Regardless of the varied demographics of this community, many common themes exist. Foremost, the choice each person made to leave their native land to live and work on the other side of the globe. The concept of ‘community,’ is a union of people that have taken this opportunity to learn, grow, and meet people one otherwise would never have.

7 – The Resulting Self Discovery

leavingWith all of the inevitable undercurrents flowing through the world of teaching English abroad, one thing remains true; you will learn more about yourself than any other time in your life.

Perhaps, it stems from overcoming several layers placed on your shoulders; unfamiliar responsibilities and expectations, cross cultural relationships, fighting for yourself, and even surviving in a foreign land. As one teacher said, “you have to go to bat for yourself at school, and even running simple errands around town can turn into a nightmare. It’s exhausting at times, but if you look at us, we’ve all survived.”
It is a bumpy road all ESL teachers travel, one in which they emerge a more understanding, networked, educated, and experienced person. It takes a special individual to seek and accept a position that places you in, “the most vulnerable position of your life.”

“It’s hard to explain to some people why I chose to do this. It’s difficult, it’s lonely at times, and I get frustrated, but, at the same time, I am the one that has taken it upon myself to do this. I made the decision and it’s up to me if I am successful or not.”

It is the personal growth that happens as a result of the humbling, the first hand experience, the uncomfortable job and life, when you start to realize living and working in a different country may have just been the best decision of your life.

Photos by Jon Wick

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Leave a Comment

  • Teach the World - Online TEFL Courses said at 2014-06-13T22:15:46+0000: Really nice piece. Traveling and teaching abroad has got to be one of the most eventful things anyone can do. Thanks for this!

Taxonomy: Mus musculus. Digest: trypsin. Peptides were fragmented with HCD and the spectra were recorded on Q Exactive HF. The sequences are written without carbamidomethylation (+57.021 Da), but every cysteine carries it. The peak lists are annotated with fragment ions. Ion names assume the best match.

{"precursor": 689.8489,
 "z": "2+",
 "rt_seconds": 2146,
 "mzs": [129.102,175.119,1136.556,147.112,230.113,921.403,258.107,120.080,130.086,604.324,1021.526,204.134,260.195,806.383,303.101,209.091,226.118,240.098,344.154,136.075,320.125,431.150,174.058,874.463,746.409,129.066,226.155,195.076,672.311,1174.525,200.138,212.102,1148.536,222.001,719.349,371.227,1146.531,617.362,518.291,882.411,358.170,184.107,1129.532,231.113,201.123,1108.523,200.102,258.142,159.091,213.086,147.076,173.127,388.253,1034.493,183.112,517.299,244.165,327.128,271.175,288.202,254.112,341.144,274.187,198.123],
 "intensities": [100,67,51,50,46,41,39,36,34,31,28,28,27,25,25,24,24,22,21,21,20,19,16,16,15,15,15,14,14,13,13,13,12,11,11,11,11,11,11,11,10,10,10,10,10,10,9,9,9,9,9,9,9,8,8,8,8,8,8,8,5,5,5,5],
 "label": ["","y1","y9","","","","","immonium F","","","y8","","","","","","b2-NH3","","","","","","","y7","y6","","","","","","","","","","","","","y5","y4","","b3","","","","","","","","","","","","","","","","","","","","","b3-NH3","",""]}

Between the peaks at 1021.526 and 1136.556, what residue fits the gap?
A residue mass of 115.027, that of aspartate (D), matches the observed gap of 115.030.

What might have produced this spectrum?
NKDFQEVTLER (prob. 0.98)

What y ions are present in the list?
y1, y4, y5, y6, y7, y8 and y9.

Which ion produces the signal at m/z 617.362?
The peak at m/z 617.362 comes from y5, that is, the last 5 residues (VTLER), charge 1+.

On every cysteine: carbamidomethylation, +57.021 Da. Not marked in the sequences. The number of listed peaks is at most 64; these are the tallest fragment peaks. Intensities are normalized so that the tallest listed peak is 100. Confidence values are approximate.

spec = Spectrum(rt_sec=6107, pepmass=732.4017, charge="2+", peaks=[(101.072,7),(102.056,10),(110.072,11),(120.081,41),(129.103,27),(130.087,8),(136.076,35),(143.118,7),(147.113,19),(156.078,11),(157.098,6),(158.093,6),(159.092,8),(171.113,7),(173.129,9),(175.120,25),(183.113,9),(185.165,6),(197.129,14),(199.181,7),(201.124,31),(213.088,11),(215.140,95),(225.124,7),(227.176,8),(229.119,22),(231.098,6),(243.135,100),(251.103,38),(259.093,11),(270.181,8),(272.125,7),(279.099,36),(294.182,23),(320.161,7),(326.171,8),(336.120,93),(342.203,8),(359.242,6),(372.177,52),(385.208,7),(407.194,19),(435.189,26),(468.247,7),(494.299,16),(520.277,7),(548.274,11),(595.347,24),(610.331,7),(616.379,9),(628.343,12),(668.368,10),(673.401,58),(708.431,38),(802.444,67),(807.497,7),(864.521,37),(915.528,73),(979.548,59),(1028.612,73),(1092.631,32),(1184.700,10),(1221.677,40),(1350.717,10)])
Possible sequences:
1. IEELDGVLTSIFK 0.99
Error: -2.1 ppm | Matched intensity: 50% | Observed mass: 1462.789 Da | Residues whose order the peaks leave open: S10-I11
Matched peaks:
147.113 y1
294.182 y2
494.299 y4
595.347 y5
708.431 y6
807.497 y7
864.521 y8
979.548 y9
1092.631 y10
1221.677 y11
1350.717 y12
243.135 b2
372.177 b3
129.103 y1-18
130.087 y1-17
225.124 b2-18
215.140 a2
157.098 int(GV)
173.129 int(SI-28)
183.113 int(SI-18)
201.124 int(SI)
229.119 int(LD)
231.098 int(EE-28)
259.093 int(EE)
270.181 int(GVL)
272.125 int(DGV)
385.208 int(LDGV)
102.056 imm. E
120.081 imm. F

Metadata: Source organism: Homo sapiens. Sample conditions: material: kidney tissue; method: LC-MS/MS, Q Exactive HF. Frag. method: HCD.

• Tim Fox said at 2013-04-23T07:51:14+0000: Get an MA and get married to a local and better jobs open up as does a community of people who look at you more as a "long-termer." Co-workers begin to treat you as the air they breath, and you already have the training to deal with a classroom of 40 kids. You'll still get the inane questions over and over again from strangers, but you'll fit in more as the "settled foreigner." You'll soon find you'll make friends with people who don't give a squat about learning English. - 3 years in counting living and working in Kirishima, Japan.
  • Teri Coley Adams said at 2013-04-05T19:04:49+0000: the "tails" part of being a teacher in a foreign land is what I experienced... I was different, the other teachers saw no value in the students learning English, and they treated me with total indifference. it was lonely. If it hadn't been for the one other high school American English teacher I would have been totally isolated.
  • Marty Baptiste said at 2012-12-30T14:53:11+0000: thanks for the tips iv just begun organising my course with tefl and its good to hear both sides of the argument, I have just recently come back home from three years of backpacking working in english speeking countrys and traveling through asia, the point about contract inconsitancy was very handy! being stuck with no work and not being able to speek the language well enough to get by could be a bit of a propblem! thanks again very helpfull!